As the transatlantic slave trade escalated in the eighteenth century, a secondary market of trade between European slavers emerged on the African coast. Intra-European trade enabled European-African trade as European slave ships rebalanced their cargoes in order to meet the tastes and preferences of African consumers and the demands of assortment bargaining—the repeated exchange of small bundles of diverse goods for small numbers of captives—that characterized the slave trade. But intra-European trade operated according to African trading norms, with the rules of assortment bargaining that governed European-African trade structuring trade between Europeans. This secondary marketplace also arose out of the combination of political economy in Europe and territorial reality in Atlantic Africa. For the British, intra-European trade became a way to leverage their position in forts on the African coast, while for the French it became a means of circumventing the restrictions of a mercantilist state. For all slavers, geopolitics in Africa and the political economy of African states shaped the way that the secondary market unfolded. Over time, intra-European trade evolved to include a service sector, anchored on the Portuguese islands in the Gulf of Guinea. These islands linked slave purchasing in the African Atlantic to the transatlantic crossing, connecting African economic history with global economic history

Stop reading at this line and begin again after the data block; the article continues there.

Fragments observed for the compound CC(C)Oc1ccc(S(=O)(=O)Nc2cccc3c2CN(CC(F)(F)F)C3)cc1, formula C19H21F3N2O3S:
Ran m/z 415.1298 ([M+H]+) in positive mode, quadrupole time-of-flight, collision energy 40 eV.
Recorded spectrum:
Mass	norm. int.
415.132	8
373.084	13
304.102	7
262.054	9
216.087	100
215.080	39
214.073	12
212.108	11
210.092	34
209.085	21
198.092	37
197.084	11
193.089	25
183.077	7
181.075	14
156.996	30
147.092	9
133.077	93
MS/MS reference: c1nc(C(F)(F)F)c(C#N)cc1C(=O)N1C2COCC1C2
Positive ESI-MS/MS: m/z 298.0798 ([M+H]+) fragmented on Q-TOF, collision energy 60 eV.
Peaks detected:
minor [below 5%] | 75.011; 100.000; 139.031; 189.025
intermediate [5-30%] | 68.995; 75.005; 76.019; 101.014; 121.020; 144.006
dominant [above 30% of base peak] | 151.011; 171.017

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pp. 211-244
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